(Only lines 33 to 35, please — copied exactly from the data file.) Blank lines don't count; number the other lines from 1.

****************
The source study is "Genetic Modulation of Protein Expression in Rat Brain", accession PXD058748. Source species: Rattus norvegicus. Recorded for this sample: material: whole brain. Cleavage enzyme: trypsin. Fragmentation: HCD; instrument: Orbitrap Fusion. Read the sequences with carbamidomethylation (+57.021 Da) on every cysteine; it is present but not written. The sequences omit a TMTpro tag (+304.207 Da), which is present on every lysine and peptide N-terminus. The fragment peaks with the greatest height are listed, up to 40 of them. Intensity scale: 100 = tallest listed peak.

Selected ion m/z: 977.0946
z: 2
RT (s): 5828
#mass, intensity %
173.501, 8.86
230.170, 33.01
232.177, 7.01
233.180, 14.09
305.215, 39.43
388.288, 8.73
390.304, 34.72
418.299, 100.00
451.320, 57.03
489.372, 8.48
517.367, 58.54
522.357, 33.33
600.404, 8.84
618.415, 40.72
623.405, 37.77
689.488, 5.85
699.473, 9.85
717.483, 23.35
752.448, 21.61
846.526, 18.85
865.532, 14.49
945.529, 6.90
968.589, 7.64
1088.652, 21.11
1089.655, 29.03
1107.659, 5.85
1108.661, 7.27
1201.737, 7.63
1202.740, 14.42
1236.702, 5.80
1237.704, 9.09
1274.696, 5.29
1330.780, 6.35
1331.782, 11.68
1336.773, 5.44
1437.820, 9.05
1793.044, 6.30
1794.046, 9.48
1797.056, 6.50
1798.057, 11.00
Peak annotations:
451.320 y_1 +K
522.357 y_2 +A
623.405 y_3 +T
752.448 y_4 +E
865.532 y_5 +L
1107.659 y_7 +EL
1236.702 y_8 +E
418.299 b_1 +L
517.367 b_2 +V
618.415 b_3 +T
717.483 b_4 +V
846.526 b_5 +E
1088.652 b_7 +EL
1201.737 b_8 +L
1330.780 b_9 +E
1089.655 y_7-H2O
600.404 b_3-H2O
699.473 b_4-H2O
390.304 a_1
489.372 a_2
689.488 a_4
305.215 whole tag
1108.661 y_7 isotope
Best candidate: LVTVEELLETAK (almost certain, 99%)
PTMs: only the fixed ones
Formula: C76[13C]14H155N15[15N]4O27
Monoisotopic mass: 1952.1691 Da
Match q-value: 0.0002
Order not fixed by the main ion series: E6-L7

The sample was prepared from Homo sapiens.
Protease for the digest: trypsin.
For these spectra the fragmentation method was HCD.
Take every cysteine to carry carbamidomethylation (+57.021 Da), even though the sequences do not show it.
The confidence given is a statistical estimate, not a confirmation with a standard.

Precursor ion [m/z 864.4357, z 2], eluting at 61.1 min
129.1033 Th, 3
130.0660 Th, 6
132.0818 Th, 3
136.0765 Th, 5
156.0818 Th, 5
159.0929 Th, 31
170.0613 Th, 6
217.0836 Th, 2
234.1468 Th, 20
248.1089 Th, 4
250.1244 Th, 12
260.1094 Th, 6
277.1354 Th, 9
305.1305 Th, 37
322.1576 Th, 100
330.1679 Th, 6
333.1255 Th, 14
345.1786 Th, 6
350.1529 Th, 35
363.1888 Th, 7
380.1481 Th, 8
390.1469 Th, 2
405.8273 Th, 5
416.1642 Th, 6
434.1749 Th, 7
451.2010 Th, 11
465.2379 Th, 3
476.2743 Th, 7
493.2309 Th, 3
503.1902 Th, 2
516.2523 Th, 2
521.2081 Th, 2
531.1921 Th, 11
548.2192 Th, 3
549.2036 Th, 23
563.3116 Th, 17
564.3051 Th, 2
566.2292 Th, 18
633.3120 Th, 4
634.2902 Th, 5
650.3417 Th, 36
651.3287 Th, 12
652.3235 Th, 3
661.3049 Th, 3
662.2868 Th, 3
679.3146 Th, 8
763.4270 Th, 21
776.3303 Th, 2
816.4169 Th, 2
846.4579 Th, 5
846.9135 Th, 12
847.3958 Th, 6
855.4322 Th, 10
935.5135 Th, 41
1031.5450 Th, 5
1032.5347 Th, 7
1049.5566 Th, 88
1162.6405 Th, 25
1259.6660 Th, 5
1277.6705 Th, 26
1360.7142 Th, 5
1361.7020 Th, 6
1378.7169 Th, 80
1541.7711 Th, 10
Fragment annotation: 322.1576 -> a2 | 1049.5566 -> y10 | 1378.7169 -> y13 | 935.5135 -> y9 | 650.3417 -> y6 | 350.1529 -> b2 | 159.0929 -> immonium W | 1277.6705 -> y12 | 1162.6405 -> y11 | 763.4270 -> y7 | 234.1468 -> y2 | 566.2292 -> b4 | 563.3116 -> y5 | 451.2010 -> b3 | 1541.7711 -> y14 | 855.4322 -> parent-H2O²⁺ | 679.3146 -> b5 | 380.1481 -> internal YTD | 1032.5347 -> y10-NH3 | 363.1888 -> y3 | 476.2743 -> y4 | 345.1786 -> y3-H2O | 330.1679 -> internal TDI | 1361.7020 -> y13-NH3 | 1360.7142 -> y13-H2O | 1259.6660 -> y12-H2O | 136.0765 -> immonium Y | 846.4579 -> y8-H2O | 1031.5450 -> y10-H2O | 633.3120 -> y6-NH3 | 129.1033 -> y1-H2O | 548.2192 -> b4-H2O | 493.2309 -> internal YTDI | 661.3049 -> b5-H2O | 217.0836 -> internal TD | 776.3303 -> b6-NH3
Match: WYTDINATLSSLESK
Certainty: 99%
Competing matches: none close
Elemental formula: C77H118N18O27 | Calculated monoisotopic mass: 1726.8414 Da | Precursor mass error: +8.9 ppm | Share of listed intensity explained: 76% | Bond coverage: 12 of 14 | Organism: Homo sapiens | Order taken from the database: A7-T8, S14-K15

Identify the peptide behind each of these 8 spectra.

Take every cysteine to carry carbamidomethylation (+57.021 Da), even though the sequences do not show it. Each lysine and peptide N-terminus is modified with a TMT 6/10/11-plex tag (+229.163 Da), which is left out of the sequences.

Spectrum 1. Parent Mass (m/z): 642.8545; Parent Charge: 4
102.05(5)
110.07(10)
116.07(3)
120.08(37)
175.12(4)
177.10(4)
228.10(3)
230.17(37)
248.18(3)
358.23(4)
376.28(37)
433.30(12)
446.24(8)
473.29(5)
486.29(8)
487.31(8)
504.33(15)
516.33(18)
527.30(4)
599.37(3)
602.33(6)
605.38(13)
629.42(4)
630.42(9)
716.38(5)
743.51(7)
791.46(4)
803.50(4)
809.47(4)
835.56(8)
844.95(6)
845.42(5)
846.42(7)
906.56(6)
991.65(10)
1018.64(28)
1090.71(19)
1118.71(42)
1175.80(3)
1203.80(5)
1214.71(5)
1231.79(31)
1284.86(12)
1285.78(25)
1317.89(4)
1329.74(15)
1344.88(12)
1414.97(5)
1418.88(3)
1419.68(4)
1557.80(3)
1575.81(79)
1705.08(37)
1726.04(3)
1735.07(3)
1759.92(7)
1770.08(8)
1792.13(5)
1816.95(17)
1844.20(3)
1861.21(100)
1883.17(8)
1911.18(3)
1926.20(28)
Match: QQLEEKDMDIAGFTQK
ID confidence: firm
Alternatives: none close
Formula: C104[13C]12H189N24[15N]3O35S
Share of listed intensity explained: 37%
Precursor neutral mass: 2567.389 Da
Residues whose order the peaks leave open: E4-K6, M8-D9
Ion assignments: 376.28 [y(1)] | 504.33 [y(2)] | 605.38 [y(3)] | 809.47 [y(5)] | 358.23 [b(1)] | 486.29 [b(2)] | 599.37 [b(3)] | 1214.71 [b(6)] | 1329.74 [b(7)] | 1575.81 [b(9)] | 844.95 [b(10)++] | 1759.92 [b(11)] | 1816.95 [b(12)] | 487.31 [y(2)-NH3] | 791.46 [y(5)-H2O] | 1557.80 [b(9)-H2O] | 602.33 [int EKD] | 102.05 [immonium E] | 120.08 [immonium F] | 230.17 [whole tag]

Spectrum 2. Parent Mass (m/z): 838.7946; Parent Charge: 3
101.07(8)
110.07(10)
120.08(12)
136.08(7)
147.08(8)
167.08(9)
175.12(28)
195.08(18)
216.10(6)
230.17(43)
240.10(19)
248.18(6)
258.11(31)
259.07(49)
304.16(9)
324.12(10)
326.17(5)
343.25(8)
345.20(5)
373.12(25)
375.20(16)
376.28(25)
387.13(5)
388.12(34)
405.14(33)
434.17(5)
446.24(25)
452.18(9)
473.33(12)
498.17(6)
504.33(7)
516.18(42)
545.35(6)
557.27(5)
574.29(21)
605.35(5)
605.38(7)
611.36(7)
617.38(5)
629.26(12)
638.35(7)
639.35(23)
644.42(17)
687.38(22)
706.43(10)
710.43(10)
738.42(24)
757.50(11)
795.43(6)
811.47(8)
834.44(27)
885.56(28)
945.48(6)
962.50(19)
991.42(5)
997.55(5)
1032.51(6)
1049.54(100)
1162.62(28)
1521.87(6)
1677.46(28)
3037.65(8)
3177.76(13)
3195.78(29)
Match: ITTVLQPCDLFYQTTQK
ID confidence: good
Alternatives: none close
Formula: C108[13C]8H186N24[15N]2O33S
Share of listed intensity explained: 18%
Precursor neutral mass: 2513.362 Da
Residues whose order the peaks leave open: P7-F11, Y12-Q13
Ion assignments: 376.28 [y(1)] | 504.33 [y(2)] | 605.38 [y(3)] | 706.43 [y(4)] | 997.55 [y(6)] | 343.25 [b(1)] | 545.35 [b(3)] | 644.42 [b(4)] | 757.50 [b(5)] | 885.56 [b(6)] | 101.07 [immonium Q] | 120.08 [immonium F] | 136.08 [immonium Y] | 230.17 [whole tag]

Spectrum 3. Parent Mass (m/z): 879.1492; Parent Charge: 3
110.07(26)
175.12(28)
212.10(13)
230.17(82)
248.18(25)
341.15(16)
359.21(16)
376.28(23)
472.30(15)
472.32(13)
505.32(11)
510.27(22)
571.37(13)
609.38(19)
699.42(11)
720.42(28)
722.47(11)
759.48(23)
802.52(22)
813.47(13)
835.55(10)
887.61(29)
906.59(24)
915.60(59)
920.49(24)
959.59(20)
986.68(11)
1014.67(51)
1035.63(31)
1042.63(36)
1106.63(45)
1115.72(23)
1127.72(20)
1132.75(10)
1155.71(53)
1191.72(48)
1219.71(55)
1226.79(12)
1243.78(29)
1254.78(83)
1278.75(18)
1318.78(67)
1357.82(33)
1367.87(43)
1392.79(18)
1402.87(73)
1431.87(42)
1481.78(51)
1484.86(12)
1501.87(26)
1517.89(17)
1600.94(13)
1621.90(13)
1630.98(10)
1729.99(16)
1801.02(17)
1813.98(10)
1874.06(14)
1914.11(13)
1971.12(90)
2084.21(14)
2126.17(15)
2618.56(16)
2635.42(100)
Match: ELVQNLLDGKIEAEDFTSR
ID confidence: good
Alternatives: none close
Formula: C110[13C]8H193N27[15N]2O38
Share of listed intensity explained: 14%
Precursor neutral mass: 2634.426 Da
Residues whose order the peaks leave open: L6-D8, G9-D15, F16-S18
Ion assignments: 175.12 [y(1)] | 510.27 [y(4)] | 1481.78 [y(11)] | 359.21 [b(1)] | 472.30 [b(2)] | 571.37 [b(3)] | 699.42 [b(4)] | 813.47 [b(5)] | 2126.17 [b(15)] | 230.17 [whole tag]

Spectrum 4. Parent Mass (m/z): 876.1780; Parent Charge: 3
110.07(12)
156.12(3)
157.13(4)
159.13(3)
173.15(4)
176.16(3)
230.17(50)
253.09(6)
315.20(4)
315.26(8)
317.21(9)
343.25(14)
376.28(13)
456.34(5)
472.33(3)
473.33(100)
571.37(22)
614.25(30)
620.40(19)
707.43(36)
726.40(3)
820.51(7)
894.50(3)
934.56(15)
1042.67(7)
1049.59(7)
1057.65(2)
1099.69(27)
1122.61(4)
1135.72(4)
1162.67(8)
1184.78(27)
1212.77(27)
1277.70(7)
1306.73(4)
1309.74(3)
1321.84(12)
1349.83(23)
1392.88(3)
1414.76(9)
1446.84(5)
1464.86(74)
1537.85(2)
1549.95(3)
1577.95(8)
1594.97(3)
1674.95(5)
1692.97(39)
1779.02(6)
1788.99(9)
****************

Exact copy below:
1201.737, 7.63
1202.740, 14.42
1236.702, 5.80